A group of Malian fighters say they want talks to end the French-led offensive in the north, after splitting from the main rebel force.
The breakaway faction of Ansar al-Dine said in a statement it "rejected all forms of extremism and terrorism and was committed to fighting them," adding it wanted a "peaceful solution" to the Mali crisis.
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It said the new group, the Islamic Movement for Azawad, was composed entirely of Malian nationals and called on Mali and France to cease hostilities in the zones it was occupying in the northeastern regions of Kidal and Menaka "to create a climate of peace which will pave the way for an inclusive political dialogue".
Mali's crisis began when Tuaregs last year revived a decades-old rebellion for independence of the north, which they call Azawad. They allied with al-Qaeda linked fighters and seized key towns in days. The Tuaregs have since been sidelined by groups which imposed strict Islamic law in the region.
An elected official from the northern city of Kidal told The Associated Press that the split was a long time coming and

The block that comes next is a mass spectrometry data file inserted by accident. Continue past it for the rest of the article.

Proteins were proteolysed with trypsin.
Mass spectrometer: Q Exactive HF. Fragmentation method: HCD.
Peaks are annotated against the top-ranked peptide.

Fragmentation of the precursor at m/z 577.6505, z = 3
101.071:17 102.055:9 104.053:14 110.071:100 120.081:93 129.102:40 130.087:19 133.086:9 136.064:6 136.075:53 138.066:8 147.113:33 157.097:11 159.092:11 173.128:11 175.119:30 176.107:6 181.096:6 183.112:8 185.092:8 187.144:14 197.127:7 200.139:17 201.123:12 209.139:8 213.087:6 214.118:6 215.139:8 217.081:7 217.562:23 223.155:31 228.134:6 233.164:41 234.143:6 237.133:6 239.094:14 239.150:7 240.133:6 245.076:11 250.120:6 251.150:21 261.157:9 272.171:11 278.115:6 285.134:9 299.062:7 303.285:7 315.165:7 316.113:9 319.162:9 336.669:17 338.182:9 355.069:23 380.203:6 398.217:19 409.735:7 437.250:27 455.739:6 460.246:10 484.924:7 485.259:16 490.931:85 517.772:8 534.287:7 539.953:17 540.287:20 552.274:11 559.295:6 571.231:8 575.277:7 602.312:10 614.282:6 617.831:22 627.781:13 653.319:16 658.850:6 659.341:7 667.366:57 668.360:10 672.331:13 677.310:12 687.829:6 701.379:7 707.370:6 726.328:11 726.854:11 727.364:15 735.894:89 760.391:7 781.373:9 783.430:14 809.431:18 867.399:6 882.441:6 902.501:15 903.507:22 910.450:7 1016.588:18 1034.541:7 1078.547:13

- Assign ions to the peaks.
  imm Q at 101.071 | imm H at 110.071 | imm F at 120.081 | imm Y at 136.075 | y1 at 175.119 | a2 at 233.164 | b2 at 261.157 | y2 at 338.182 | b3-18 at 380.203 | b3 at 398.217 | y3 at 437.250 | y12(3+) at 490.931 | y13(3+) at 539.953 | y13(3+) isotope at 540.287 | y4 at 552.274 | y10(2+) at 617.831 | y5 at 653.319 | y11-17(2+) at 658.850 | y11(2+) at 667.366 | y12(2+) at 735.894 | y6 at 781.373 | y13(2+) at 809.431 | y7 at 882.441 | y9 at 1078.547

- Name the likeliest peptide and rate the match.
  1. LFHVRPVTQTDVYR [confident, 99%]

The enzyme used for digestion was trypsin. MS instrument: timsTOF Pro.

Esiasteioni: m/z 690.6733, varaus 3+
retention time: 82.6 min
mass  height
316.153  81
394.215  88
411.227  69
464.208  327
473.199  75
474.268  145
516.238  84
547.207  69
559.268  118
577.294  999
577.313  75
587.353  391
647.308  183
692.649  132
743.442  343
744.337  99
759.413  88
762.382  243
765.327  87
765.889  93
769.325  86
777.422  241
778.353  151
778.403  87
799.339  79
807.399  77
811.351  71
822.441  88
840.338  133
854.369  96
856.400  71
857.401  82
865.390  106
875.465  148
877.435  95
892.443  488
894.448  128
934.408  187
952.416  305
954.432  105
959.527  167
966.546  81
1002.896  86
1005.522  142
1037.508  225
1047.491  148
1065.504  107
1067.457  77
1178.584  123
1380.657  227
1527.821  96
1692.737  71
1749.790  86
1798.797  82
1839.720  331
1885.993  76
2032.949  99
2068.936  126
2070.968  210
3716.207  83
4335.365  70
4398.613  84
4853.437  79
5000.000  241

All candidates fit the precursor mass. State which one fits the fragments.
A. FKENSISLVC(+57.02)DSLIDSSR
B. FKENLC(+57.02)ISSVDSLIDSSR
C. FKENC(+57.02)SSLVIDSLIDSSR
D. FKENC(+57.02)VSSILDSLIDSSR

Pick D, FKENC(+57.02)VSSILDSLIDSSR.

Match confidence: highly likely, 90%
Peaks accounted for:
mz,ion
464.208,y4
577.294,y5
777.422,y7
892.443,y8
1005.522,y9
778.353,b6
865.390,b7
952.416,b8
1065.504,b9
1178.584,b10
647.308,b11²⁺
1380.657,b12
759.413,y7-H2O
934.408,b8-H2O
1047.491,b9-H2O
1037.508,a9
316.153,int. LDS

reflected how Ansar al-Dine enlisted large numbers of fighters and co-opted local authorities for economic and political reasons - not ideological ones.
A French diplomatic official said France was taking the claims of a split seriously, but needed proof, not just words.
France launched air and land campaign two weeks ago to support Mali's embattled interim government. African troops are also involved ion the offensive against the rebels.
French warplanes destroyed two rebel bases on Thursday.
The bombing raids targeted Ansongo, about 80km from the town of Gao and bases in the nearby village of the Seyna Sonrai, a Malian military source said on condition of anonymity.
"French military planes successfully attacked Islamist positions at Ansongo and nearby areas," the source said. "The strikes were very successful and caused damage to the enemy."